HA, produced by fibroblasts, is a key component of the extracellular matrix (ECM).2 Hyaluronidase hydrolyzes HA, reducing ECM viscosity, facilitating dispersal of injected substances and increasing bioavailability leading to its use in aiding the diffusion of local anesthetic injections.2,4
Hyaluronidase is used in dermatological conditions in which excessive or abnormal ECM is implicated, such as mucin deposition disorders (resulting in increased glycosaminoglycans) and scars, and where dissolution of physiological HA may be advantageous. We present the wide usage of hyaluronidase in dermatology beyond its cosmetic uses.
Hyaluronidase as an Enzyme
Hyaluronidase is a soluble enzyme, available endogenously in six variants (HYAL1,2,3,4, PH-20, and HYALP1)5 and exogenously as bovine (Hylase® Dessau, Riemser Pharma GmbH, Greifswald, Germany), ovine (Vitrase®, Bausch & Lomb, Rochester, NY, USA), or human recombinant (Hylenex® Halozyme Therapeutics, San Diego, California, USA) preparations. Its dosing is expressed in international units (IU) and the dose per preparation depends on the manufacture brand. Its main mechanism of action is degradation of HA through hydrolysis with resultant ECM alteration. Hyaluronidase is licensed by the FDA for increasing absorption and dispersion of other injected drugs, for hypodermoclysis, and as an adjunct in subcutaneous urography.6 In the European Union, hyaluronidase is licensed for adjunctive subcutaneous drug administration, for increasing LA coverage area, for promoting contrast medium reabsorption in urology, and for promoting reabsorption of subcutaneous hematomas.2,7-8 Across the world, its most recognized use off-label is for dissolving injected HA or filler-related vascular complications.8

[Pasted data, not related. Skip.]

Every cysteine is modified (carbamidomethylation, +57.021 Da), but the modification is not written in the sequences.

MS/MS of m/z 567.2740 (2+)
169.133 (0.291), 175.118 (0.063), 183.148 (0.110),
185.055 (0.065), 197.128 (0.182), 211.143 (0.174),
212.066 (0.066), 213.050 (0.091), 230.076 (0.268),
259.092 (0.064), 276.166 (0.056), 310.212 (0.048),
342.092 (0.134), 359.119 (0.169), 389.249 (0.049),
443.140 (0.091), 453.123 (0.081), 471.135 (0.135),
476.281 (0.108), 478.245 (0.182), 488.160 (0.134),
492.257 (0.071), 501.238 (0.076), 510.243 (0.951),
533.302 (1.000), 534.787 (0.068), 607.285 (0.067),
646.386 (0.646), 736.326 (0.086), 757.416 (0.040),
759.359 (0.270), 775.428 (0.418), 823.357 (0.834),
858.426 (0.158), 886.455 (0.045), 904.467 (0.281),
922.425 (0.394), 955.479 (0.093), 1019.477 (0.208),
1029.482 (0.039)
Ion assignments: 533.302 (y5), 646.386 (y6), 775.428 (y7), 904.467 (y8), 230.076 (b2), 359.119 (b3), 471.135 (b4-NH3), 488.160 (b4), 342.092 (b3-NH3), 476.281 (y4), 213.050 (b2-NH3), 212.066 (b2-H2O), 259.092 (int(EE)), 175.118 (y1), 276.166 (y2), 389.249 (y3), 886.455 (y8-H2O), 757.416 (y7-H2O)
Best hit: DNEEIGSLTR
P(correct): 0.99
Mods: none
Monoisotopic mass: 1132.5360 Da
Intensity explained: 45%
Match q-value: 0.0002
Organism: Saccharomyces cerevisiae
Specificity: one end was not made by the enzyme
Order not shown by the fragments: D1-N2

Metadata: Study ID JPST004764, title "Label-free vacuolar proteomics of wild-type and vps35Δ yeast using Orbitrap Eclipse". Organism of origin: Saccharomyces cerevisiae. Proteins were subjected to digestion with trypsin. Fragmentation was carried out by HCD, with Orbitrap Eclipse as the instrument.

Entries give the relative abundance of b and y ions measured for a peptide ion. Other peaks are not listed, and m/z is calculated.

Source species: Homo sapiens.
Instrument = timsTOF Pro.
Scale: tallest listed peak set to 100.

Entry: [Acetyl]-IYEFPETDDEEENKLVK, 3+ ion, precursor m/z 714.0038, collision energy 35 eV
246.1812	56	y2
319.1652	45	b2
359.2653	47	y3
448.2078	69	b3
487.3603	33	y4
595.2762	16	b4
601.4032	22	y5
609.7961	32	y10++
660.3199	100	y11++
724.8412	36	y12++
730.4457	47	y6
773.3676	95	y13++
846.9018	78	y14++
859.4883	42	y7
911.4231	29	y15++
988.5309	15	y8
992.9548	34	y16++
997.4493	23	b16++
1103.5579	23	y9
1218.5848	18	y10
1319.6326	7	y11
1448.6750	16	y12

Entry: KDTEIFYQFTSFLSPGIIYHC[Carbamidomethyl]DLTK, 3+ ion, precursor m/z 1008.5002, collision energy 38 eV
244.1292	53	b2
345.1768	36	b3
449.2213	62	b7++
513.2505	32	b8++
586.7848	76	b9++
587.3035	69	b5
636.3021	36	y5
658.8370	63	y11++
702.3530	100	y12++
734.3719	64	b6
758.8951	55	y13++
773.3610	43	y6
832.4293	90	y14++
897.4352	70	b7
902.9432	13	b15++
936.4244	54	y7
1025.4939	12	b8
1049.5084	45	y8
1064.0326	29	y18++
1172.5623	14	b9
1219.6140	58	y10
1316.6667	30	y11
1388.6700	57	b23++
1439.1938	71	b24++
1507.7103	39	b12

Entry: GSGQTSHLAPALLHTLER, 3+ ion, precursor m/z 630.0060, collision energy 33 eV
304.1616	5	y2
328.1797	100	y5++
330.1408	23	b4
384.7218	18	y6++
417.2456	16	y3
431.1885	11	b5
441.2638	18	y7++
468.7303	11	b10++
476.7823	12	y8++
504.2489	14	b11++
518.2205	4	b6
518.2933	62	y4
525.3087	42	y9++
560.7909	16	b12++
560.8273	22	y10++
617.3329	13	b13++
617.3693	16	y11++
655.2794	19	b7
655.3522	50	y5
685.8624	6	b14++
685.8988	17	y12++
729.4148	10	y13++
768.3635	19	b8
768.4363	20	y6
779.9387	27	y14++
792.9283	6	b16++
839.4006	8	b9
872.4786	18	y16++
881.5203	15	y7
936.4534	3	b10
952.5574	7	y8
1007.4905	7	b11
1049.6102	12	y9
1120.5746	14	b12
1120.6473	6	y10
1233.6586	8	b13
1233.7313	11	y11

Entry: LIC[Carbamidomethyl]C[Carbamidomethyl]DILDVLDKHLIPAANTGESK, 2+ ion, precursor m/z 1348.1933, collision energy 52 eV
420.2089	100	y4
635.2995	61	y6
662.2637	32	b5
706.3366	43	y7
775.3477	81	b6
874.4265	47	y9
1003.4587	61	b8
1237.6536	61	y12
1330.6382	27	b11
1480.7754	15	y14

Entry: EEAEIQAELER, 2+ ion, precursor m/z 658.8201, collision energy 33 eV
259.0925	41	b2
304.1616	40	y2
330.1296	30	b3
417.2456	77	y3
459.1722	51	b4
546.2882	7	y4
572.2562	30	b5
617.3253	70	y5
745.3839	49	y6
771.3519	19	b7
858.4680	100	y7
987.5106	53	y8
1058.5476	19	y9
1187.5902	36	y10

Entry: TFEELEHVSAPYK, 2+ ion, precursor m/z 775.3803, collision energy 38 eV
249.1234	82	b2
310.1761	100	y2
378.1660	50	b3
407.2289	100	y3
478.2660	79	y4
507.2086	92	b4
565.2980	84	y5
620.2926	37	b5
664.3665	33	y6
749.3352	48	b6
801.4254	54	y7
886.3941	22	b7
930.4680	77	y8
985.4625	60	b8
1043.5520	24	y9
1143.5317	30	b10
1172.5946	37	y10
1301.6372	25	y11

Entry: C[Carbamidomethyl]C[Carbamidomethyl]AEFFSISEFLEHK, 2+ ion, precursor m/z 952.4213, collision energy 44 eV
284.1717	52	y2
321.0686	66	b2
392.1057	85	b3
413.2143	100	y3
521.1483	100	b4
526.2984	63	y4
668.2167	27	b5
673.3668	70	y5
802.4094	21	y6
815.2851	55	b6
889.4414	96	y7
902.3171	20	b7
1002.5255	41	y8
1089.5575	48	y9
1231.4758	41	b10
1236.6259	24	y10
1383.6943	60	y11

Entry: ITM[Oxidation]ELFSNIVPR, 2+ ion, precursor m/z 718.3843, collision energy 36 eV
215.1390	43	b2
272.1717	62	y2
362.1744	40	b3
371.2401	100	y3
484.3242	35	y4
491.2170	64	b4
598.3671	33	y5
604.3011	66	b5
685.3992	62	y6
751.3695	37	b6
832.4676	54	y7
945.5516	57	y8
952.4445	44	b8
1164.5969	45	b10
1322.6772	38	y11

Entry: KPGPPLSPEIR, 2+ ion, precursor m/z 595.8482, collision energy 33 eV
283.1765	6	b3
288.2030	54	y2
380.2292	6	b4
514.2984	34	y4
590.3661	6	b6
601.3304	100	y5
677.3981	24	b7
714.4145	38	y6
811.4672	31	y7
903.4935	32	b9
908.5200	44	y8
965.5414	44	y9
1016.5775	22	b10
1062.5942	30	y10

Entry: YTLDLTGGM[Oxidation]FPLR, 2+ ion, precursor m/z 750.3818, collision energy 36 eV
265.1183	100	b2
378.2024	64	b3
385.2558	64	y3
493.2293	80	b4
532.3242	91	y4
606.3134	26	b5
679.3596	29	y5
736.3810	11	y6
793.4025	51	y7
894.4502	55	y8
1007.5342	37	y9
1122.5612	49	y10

Most side-effects are minor and transient and consist of post-injection pruritus, bruising, and swelling.9 The risk of anaphylaxis is reportedly increased in those with wasp allergies.8 Two case reports of shock1 with co-administration of chemotherapy10 and one report of anaphylaxis11 have been observed.8
Allergy to bee or wasp stings might be associated with an increased risk of allergic reaction to hyaluronidase due to cross-reactivity.1 A pre-treatment patch test or skin-prick testing might be considered for ovine and bovine preparations as these formulations contain an antigen that can be allergenic.12 The risk of allergic reactions increases with higher doses.8